Because freedom of speech/expression is a right that carries certain responsibilities. Lawmakers and philosophers have known this ever since they began pondering what it means for one to express oneself.

To be honest, it wasn’t even necessary for me to use the laws of the land to illustrate why Trump’s ban shouldn’t worry anyone.

People have been calling for social media CEOs to cancel his accounts and I’m glad they didn’t. They showed restraint because they knew that people would cry, “Free speech is under attack!”

And yet, even his tweets that led to an attempted insurrection and deaths of civilians were still not enough for people. They still cried, “Free speech is under attack!”

This is pretty ironic for me. The guy states that the election was stolen from him and asks the various courts to look into it. They look into it and found no evidence of voter fraud. Yet he continued to claim that the election was stolen from him.

So let me get this straight. Over 159 million Americans voted, over 159 million Americans expressed their freedom of speech by stating who they wanted as President. Joe Biden won. If Trump were to say that he (Trump) won, is Trump not ignoring and undermining the 81 million people who voted for Biden?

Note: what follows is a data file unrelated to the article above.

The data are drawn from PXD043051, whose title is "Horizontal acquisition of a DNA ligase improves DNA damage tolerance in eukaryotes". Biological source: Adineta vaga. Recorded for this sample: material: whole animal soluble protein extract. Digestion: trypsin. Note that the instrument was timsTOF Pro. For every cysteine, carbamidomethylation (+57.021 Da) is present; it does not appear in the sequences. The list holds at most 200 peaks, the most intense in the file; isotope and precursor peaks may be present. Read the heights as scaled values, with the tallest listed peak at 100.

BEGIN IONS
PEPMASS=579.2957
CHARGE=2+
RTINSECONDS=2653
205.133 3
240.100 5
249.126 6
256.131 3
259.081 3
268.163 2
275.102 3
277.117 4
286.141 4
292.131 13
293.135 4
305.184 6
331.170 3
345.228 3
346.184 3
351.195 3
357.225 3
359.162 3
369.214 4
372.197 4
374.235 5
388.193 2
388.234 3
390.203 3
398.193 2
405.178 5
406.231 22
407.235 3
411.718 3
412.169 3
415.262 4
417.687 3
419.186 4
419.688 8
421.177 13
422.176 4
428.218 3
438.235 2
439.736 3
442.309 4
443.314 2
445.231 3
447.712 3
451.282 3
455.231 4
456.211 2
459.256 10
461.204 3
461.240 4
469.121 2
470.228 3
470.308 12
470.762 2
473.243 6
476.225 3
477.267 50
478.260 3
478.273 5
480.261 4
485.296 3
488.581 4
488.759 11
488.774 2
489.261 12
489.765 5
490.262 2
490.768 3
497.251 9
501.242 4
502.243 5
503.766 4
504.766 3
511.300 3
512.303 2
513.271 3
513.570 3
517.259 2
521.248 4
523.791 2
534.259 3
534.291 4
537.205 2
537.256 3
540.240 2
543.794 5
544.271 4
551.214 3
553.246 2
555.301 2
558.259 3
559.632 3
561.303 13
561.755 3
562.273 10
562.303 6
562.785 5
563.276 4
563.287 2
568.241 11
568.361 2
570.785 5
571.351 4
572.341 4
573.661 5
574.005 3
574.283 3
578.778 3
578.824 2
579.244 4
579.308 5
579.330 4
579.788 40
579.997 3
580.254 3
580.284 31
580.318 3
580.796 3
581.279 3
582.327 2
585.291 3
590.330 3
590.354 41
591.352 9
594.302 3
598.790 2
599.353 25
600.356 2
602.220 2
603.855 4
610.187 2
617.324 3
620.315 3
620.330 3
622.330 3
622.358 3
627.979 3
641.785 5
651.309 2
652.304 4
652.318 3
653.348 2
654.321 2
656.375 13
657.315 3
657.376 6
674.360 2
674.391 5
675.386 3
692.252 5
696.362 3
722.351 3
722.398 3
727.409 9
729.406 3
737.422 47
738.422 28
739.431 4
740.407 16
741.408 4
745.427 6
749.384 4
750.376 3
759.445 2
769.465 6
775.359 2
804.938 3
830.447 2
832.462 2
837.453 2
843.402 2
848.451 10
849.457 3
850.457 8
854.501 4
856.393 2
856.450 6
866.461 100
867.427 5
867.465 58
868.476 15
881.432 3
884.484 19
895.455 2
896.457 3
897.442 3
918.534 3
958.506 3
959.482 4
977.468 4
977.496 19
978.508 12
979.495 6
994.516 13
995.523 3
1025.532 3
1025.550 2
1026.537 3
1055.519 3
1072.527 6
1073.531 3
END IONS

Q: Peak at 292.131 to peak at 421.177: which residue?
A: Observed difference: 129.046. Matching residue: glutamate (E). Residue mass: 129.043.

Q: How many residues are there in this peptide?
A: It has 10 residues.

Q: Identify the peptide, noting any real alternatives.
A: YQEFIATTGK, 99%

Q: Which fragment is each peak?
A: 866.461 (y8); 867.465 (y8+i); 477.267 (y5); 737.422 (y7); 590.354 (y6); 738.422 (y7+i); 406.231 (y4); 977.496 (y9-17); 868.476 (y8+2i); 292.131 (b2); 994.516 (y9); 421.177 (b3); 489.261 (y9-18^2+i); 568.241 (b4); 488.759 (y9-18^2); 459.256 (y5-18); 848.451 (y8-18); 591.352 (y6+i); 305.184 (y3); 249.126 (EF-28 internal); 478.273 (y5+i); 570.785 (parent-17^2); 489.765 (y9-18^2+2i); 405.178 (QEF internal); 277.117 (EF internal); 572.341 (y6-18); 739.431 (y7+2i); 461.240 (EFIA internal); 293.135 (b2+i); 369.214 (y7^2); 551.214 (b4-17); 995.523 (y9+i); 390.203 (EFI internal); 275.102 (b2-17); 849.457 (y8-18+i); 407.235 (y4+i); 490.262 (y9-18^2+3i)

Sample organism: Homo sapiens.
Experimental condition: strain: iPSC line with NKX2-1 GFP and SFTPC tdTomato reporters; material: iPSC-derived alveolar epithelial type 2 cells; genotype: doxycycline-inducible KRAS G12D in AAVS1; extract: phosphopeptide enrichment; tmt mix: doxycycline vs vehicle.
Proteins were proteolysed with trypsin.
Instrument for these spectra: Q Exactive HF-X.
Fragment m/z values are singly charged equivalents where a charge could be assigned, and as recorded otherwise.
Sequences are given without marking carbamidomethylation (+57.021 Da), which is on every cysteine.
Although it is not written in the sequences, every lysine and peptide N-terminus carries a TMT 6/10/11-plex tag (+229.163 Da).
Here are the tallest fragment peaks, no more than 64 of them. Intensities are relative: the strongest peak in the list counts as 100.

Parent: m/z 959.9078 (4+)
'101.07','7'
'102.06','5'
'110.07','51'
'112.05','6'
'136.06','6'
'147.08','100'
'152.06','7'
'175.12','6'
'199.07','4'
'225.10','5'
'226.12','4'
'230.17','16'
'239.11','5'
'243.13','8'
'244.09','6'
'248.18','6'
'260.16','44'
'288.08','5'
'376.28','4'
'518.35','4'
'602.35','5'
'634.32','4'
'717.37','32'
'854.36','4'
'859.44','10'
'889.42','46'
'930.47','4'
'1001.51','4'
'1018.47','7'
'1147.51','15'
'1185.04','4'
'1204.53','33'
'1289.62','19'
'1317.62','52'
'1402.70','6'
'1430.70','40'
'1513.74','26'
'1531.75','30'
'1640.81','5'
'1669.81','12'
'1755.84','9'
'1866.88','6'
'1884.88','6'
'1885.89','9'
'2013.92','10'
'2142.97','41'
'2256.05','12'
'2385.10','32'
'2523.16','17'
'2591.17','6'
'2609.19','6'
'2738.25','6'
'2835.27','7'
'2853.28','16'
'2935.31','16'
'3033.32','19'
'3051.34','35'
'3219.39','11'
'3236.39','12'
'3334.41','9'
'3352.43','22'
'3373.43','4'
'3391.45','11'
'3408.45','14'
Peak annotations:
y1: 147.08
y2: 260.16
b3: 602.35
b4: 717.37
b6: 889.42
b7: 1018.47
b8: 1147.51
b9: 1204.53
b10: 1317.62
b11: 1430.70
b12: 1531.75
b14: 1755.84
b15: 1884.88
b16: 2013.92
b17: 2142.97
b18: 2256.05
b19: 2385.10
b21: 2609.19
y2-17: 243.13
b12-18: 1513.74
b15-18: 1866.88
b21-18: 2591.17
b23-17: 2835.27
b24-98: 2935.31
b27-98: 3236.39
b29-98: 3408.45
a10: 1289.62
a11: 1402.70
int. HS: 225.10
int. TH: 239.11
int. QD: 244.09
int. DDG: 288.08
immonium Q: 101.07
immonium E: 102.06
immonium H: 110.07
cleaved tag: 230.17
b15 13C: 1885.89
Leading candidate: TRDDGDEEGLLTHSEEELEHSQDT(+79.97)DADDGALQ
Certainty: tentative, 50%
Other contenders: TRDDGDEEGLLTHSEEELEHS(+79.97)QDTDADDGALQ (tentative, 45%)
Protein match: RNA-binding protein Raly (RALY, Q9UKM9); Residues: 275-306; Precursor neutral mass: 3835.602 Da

Isn’t Trump suppressing the free speech of the majority of the voters? Yes, he is.

But somehow this does not come up in the debate of freedom of speech. You have a guy who is taking a dump on your freedom of speech, but people are worried that Twitter and Facebook are too trigger-happy.

The guy incited violence and an attempted coup. People died due to his rhetoric. The courts have proved his claims false. How people are still crying for freedom of speech is truly terrifying.

Imagine someone uses their freedom of speech to take away your freedom of speech. How the hell could that possibly be legal? How could anyone think that that’s okay? If you went to court and they upheld that you have no freedom of speech because it was someone’s opinion that you shouldn’t have one, you’re in a kangaroo court.

So there you have it. Trump’s ban from social media apps shouldn’t send you into a spiral. To be honest, and I don’t mean to be offensive if you bought into it, but it highlights a certain level of divorce from reality.

Anchan Preelert, a 65-year-old Thai woman, has been sentenced to over 43 years in prison for speaking out against Thailand’s monarchy. At least 169 people are also facing prison time for the same “crime” of criticizing the government.

Now that is an affront to freedom of speech and definitely something to worry about.

If the social media apps one day decide to purge you from the Internet but you’ve done nothing other than express your opinion, you have the law on your side, domestic and international.

I can certainly defend you there, but I can’t defend the soon-to-be former president.

Former Edu. Psychologist | Current Writer | Constant Learner | “By your stumbling the world is perfected.”